Episode five of the Parkinson’s Life podcast, “Women and Parkinson’s campaign: a conversation”, is available now on SoundCloud, iTunes and YouTube. Please rate and review the episode to help others find us – and if you have feedback, or ideas for future episodes, do get in touch at email@example.com to share your thoughts.
Podcast: How do women experience Parkinson’s differently from men?
Author: Simge Eva DoganPublished: 21 November 2019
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In the fifth episode of our Parkinson’s Life podcast, we bring together three Parkinson’s campaigners to discuss the different challenges facing women with the condition. From waiting for years to be diagnosed to the prevailing image of people with Parkinson’s as “old, grey, dusty men”, their heartfelt conversation sheds light on how a gender gap in knowledge and research affects women’s everyday lives
“Coming to terms with Parkinson’s is very difficult, especially as a woman, because the image of a Parkinson’s patient is an old man who shakes and shuffles,” says Sharon Krischer, a blogger based in Los Angeles, US, who was diagnosed with Parkinson’s at the age of 57.
Since her diagnosis 10 years ago, Sharon has been actively working to change the misconception of Parkinson’s as a ‘male-only condition’ through her involvement in the Parkinson’s Foundation’s ‘Women and PD TALK’, an initiative which aims to address the gender gap in Parkinson’s research.
While she recognises that organisations today are doing more to address the needs of women with Parkinson’s, she wishes that had been true at the time of her diagnosis.
“It would have made a difference had I had that input at the very beginning about coping with this as a woman,” she says. “I went into hiding for the first year; I couldn’t deal with it.”
Mariette Robijn, who appears on the podcast with Sharon, and was diagnosed aged 46, says: “When I first heard the word ‘Parkinson’s’, I turned to Google and 60% to 70% of the images were old, grey, shuffling, dusty men.”
A blogger and Rock Steady Boxing coach based near Amsterdam, the Netherlands, Mariette reflects on her diagnosis: “I must admit, the first time I went to see a GP with some vague, uncomfortable feeling which later turned out to be Parkinson’s, she said “oh, you’re too busy with children.”
However, after deciding to go see a neurologist she was quickly diagnosed with Parkinson’s: “I got my diagnosis within five minutes so there was nothing like a delay or anything.”
Our third podcast panellist, Omotola Thomas – a blogger and advocate based in Surrey, UK – says it took almost six years for her to be given her Parkinson’s diagnosis.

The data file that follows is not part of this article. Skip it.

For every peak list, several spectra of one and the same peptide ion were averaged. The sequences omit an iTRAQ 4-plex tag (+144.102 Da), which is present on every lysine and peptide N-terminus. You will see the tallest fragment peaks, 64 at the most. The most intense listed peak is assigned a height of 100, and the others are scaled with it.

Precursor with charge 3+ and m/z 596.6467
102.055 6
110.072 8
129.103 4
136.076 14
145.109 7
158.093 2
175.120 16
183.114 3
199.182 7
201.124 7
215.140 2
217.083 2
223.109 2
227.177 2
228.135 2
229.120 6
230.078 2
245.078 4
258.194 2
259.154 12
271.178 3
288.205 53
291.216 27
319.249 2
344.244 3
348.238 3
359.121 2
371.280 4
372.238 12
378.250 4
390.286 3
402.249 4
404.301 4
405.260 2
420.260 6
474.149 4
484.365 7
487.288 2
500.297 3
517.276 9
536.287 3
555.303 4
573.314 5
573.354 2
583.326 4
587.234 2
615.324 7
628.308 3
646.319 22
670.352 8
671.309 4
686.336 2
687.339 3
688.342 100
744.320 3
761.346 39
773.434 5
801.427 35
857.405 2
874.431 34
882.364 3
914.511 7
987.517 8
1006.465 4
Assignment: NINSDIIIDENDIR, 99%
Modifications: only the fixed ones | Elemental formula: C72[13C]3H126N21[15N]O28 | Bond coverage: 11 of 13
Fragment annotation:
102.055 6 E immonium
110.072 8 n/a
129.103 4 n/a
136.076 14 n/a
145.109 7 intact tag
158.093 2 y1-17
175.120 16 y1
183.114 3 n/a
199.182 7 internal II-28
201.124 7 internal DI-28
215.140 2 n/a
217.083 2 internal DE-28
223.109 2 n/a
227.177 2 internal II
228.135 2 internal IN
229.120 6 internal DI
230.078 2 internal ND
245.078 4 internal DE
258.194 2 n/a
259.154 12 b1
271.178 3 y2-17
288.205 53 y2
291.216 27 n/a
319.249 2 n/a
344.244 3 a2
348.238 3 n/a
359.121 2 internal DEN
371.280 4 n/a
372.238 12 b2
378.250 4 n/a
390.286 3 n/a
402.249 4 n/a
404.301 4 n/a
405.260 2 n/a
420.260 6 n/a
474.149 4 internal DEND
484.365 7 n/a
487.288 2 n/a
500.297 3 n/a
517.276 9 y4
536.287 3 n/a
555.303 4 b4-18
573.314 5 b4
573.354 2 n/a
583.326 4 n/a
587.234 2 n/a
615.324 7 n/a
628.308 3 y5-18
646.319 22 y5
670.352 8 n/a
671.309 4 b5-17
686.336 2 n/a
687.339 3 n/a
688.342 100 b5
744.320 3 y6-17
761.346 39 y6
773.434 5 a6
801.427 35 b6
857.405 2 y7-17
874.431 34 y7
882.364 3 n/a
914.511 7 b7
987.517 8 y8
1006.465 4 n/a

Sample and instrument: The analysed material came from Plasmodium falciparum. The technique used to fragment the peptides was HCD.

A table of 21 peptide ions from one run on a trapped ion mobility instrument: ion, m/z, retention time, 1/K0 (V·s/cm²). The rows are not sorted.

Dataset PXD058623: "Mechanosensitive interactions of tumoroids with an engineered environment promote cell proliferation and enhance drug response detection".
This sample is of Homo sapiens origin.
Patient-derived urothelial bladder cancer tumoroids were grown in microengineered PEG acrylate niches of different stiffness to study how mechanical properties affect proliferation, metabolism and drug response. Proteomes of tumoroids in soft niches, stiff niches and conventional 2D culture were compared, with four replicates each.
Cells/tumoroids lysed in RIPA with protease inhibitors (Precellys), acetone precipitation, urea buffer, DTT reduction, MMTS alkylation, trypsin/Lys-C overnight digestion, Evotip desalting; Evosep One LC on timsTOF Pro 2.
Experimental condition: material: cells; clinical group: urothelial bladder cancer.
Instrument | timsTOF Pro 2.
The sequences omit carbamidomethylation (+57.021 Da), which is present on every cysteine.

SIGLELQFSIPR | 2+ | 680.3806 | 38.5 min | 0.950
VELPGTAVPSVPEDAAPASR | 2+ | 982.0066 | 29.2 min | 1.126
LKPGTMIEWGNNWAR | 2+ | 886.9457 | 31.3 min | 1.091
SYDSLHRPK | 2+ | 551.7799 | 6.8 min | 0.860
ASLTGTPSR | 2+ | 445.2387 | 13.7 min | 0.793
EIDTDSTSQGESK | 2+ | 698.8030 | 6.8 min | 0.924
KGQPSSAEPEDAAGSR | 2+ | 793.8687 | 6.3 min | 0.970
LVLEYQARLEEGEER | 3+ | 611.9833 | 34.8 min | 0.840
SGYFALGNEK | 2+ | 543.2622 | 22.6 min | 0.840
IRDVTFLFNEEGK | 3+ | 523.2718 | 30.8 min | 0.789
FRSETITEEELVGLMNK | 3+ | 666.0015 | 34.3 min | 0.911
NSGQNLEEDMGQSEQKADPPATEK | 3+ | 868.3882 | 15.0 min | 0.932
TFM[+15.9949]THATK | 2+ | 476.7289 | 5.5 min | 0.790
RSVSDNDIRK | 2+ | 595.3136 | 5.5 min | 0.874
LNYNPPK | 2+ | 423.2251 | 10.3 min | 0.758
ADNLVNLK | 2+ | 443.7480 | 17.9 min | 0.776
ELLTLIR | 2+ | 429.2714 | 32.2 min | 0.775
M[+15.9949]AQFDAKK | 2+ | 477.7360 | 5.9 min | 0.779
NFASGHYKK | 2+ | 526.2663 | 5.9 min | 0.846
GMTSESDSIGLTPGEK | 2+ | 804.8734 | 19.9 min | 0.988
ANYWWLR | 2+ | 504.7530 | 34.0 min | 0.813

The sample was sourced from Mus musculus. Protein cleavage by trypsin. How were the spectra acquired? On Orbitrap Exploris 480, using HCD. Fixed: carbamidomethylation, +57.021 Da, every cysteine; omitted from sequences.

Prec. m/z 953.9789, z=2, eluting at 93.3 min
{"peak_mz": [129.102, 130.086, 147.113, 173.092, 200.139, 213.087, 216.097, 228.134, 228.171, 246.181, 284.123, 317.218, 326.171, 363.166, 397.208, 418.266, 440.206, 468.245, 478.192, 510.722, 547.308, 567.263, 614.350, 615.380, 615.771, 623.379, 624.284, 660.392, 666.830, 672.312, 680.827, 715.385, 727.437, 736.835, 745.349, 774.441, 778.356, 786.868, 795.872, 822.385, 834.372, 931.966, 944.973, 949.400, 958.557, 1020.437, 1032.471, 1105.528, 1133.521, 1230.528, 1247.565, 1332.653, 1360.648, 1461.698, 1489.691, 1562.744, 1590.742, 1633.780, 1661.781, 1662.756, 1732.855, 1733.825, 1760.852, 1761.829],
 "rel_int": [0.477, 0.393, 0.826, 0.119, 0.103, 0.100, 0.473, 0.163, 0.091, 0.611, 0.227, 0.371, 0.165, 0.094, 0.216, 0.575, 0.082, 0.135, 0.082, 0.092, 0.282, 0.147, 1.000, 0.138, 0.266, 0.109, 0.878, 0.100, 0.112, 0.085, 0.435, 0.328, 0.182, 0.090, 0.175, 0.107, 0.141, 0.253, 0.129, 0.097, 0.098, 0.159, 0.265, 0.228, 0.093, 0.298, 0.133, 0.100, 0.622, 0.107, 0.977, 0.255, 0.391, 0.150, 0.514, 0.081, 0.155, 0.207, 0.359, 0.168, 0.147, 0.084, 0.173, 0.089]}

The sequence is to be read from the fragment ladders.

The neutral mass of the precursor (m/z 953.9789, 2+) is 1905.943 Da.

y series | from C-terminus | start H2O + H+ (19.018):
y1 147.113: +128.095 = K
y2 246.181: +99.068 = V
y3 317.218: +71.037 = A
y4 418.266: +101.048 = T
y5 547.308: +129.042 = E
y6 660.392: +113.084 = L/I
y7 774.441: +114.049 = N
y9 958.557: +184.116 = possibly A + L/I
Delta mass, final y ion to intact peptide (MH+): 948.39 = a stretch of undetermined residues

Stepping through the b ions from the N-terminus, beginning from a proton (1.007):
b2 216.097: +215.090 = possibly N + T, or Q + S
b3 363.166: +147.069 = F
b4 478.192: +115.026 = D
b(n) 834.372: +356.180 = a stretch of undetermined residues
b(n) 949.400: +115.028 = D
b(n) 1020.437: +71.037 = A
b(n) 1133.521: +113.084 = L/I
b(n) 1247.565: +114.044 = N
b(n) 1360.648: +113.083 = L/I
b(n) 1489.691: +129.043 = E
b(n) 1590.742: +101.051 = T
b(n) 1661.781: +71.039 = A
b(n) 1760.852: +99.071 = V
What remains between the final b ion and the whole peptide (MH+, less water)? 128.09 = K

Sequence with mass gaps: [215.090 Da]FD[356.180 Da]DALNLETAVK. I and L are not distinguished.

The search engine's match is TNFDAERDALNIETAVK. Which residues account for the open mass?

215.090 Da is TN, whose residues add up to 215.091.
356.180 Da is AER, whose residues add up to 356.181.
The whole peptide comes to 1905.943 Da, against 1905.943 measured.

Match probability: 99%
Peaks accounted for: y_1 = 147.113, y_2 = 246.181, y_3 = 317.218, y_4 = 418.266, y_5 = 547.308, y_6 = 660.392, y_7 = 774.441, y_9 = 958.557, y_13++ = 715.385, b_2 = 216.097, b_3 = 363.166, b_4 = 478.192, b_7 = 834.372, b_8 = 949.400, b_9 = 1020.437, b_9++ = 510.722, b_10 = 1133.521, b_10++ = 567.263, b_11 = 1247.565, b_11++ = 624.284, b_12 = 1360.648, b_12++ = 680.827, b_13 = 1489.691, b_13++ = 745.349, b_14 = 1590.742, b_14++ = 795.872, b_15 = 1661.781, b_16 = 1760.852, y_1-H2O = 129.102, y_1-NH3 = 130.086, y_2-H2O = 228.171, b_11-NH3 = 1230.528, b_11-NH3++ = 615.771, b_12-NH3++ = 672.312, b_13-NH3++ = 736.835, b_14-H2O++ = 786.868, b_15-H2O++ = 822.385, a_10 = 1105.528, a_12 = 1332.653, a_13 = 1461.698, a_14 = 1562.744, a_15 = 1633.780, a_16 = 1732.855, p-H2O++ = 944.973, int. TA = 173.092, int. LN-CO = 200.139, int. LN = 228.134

A mother of two young children, aged 10 and 13, Omotola says the condition has affected her role within family life: “I get tired and fatigued quite easily. My daughter helps with cooking and they both help with laundry and the dishes.”
In a conversation between the guests about how menstruation changes the efficacy of their medication, Omotola explains the impact on her.
“My gait in particular would be more shuffled,” she says. “I tended to get upset much more easily. I had heightened emotions and it was very weird and not fun to talk about.”
“It’s not fun to experience either,” adds Mariette.
Offering advice to other women worldwide who are dealing with the condition, Mariette shares her positive outlook: “Just remember, Parkinson’s is a big thing, but life for me is bigger than Parkinson’s.”
Women and Parkinson’s: Our campaign
It is estimated that three million women worldwide are living with Parkinson’s – yet their specific needs and experiences are often ignored, leading to disparities in diagnosis, treatment and medication. Each week, we’ll be sharing the little-heard stories of women with the condition to find out how their lives are being affected by a shocking data gap when it comes to women and Parkinson’s. This is just the start.
- We want to raise awareness of women’s experience of the condition within the medical profession, so that women’s symptoms are taken seriously.
- We think more research is needed into the impact of Parkinson’s on women, so that they can benefit from tailored medication and treatment.
- We want to explore ways to offer better support for those women managing the condition alongside caring responsibilities.
Join us – #WomenAndParkinsons.
For more information on women and Parkinson’s please visit the EPDA website.
If you have a story to tell about being a woman with Parkinson’s – or some information about the impact of the condition on women for us to share with the global Parkinson’s community – please get in touch.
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